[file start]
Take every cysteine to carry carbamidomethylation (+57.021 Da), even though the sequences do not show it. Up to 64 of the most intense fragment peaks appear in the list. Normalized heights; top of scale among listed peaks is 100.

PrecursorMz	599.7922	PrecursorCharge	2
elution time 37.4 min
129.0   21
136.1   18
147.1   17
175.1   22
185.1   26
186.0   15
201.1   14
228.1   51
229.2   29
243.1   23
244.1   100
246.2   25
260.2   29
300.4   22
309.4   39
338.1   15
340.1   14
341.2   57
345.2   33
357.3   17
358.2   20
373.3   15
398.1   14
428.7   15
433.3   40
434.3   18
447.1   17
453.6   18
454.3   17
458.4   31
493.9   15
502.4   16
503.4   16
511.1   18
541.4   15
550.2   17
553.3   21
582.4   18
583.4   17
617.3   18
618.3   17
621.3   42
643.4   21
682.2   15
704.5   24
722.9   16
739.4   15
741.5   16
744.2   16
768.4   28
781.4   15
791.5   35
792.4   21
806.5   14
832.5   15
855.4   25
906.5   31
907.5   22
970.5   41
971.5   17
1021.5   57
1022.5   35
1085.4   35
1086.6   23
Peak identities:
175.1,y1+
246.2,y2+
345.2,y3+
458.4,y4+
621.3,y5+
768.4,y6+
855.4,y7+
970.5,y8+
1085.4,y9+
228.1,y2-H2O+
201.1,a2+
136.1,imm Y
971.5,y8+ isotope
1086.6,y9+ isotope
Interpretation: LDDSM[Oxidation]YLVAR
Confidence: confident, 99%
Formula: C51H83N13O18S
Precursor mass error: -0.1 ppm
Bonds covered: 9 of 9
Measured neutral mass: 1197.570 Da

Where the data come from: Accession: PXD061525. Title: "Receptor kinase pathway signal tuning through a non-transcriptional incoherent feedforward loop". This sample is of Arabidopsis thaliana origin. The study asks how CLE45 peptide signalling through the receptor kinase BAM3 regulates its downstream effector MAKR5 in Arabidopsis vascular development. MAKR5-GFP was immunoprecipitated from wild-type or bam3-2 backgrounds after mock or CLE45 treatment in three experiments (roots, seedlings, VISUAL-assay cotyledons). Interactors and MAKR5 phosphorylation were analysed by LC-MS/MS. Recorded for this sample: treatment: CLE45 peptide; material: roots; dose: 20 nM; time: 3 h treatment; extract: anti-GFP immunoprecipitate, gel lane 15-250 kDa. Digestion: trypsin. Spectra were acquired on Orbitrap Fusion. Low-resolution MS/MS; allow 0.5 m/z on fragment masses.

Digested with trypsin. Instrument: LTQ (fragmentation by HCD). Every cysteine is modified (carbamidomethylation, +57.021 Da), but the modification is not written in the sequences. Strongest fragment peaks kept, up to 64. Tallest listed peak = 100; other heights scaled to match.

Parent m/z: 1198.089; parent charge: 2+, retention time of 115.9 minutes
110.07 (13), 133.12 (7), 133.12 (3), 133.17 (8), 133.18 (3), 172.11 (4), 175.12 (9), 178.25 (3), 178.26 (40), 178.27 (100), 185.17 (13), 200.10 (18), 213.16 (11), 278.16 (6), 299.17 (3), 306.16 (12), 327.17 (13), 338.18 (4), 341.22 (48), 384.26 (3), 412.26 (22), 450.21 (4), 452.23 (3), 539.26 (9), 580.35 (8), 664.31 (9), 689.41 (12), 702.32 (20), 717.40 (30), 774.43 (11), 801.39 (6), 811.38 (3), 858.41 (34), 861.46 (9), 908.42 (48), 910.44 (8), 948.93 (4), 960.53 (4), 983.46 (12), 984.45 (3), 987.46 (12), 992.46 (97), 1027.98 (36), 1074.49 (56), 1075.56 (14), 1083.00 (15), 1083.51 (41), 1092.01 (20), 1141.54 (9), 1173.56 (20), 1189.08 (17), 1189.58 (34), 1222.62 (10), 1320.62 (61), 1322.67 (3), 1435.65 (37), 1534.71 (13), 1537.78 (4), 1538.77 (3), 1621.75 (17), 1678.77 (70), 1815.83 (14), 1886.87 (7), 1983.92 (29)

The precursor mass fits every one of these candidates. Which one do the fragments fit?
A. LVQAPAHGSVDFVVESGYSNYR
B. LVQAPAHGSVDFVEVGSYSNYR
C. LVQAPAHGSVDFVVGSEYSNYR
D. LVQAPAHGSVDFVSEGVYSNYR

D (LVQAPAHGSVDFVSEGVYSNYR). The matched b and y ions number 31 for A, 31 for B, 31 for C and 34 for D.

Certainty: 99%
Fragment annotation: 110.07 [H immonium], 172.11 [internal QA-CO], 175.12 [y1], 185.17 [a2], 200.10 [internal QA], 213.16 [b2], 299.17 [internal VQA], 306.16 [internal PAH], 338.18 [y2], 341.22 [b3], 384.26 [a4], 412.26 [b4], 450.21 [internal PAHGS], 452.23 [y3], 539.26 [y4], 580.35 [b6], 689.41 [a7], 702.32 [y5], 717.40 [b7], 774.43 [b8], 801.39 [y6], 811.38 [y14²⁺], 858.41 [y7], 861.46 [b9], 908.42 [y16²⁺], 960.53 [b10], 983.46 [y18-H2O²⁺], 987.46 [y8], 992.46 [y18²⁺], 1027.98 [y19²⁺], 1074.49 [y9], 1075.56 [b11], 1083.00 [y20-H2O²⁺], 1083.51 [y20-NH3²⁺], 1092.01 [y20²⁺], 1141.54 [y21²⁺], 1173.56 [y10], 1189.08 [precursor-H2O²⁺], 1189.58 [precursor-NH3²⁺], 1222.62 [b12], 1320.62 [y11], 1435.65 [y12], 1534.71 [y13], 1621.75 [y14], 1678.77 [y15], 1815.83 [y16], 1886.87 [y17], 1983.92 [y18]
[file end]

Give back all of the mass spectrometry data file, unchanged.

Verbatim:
Take every cysteine to carry carbamidomethylation (+57.021 Da), even though the sequences do not show it. Up to 64 of the most intense fragment peaks appear in the list. Normalized heights; top of scale among listed peaks is 100.

PrecursorMz	599.7922	PrecursorCharge	2
elution time 37.4 min
129.0   21
136.1   18
147.1   17
175.1   22
185.1   26
186.0   15
201.1   14
228.1   51
229.2   29
243.1   23
244.1   100
246.2   25
260.2   29
300.4   22
309.4   39
338.1   15
340.1   14
341.2   57
345.2   33
357.3   17
358.2   20
373.3   15
398.1   14
428.7   15
433.3   40
434.3   18
447.1   17
453.6   18
454.3   17
458.4   31
493.9   15
502.4   16
503.4   16
511.1   18
541.4   15
550.2   17
553.3   21
582.4   18
583.4   17
617.3   18
618.3   17
621.3   42
643.4   21
682.2   15
704.5   24
722.9   16
739.4   15
741.5   16
744.2   16
768.4   28
781.4   15
791.5   35
792.4   21
806.5   14
832.5   15
855.4   25
906.5   31
907.5   22
970.5   41
971.5   17
1021.5   57
1022.5   35
1085.4   35
1086.6   23
Peak identities:
175.1,y1+
246.2,y2+
345.2,y3+
458.4,y4+
621.3,y5+
768.4,y6+
855.4,y7+
970.5,y8+
1085.4,y9+
228.1,y2-H2O+
201.1,a2+
136.1,imm Y
971.5,y8+ isotope
1086.6,y9+ isotope
Interpretation: LDDSM[Oxidation]YLVAR
Confidence: confident, 99%
Formula: C51H83N13O18S
Precursor mass error: -0.1 ppm
Bonds covered: 9 of 9
Measured neutral mass: 1197.570 Da

Where the data come from: Accession: PXD061525. Title: "Receptor kinase pathway signal tuning through a non-transcriptional incoherent feedforward loop". This sample is of Arabidopsis thaliana origin. The study asks how CLE45 peptide signalling through the receptor kinase BAM3 regulates its downstream effector MAKR5 in Arabidopsis vascular development. MAKR5-GFP was immunoprecipitated from wild-type or bam3-2 backgrounds after mock or CLE45 treatment in three experiments (roots, seedlings, VISUAL-assay cotyledons). Interactors and MAKR5 phosphorylation were analysed by LC-MS/MS. Recorded for this sample: treatment: CLE45 peptide; material: roots; dose: 20 nM; time: 3 h treatment; extract: anti-GFP immunoprecipitate, gel lane 15-250 kDa. Digestion: trypsin. Spectra were acquired on Orbitrap Fusion. Low-resolution MS/MS; allow 0.5 m/z on fragment masses.

Digested with trypsin. Instrument: LTQ (fragmentation by HCD). Every cysteine is modified (carbamidomethylation, +57.021 Da), but the modification is not written in the sequences. Strongest fragment peaks kept, up to 64. Tallest listed peak = 100; other heights scaled to match.

Parent m/z: 1198.089; parent charge: 2+, retention time of 115.9 minutes
110.07 (13), 133.12 (7), 133.12 (3), 133.17 (8), 133.18 (3), 172.11 (4), 175.12 (9), 178.25 (3), 178.26 (40), 178.27 (100), 185.17 (13), 200.10 (18), 213.16 (11), 278.16 (6), 299.17 (3), 306.16 (12), 327.17 (13), 338.18 (4), 341.22 (48), 384.26 (3), 412.26 (22), 450.21 (4), 452.23 (3), 539.26 (9), 580.35 (8), 664.31 (9), 689.41 (12), 702.32 (20), 717.40 (30), 774.43 (11), 801.39 (6), 811.38 (3), 858.41 (34), 861.46 (9), 908.42 (48), 910.44 (8), 948.93 (4), 960.53 (4), 983.46 (12), 984.45 (3), 987.46 (12), 992.46 (97), 1027.98 (36), 1074.49 (56), 1075.56 (14), 1083.00 (15), 1083.51 (41), 1092.01 (20), 1141.54 (9), 1173.56 (20), 1189.08 (17), 1189.58 (34), 1222.62 (10), 1320.62 (61), 1322.67 (3), 1435.65 (37), 1534.71 (13), 1537.78 (4), 1538.77 (3), 1621.75 (17), 1678.77 (70), 1815.83 (14), 1886.87 (7), 1983.92 (29)

The precursor mass fits every one of these candidates. Which one do the fragments fit?
A. LVQAPAHGSVDFVVESGYSNYR
B. LVQAPAHGSVDFVEVGSYSNYR
C. LVQAPAHGSVDFVVGSEYSNYR
D. LVQAPAHGSVDFVSEGVYSNYR

D (LVQAPAHGSVDFVSEGVYSNYR). The matched b and y ions number 31 for A, 31 for B, 31 for C and 34 for D.

Certainty: 99%
Fragment annotation: 110.07 [H immonium], 172.11 [internal QA-CO], 175.12 [y1], 185.17 [a2], 200.10 [internal QA], 213.16 [b2], 299.17 [internal VQA], 306.16 [internal PAH], 338.18 [y2], 341.22 [b3], 384.26 [a4], 412.26 [b4], 450.21 [internal PAHGS], 452.23 [y3], 539.26 [y4], 580.35 [b6], 689.41 [a7], 702.32 [y5], 717.40 [b7], 774.43 [b8], 801.39 [y6], 811.38 [y14²⁺], 858.41 [y7], 861.46 [b9], 908.42 [y16²⁺], 960.53 [b10], 983.46 [y18-H2O²⁺], 987.46 [y8], 992.46 [y18²⁺], 1027.98 [y19²⁺], 1074.49 [y9], 1075.56 [b11], 1083.00 [y20-H2O²⁺], 1083.51 [y20-NH3²⁺], 1092.01 [y20²⁺], 1141.54 [y21²⁺], 1173.56 [y10], 1189.08 [precursor-H2O²⁺], 1189.58 [precursor-NH3²⁺], 1222.62 [b12], 1320.62 [y11], 1435.65 [y12], 1534.71 [y13], 1621.75 [y14], 1678.77 [y15], 1815.83 [y16], 1886.87 [y17], 1983.92 [y18]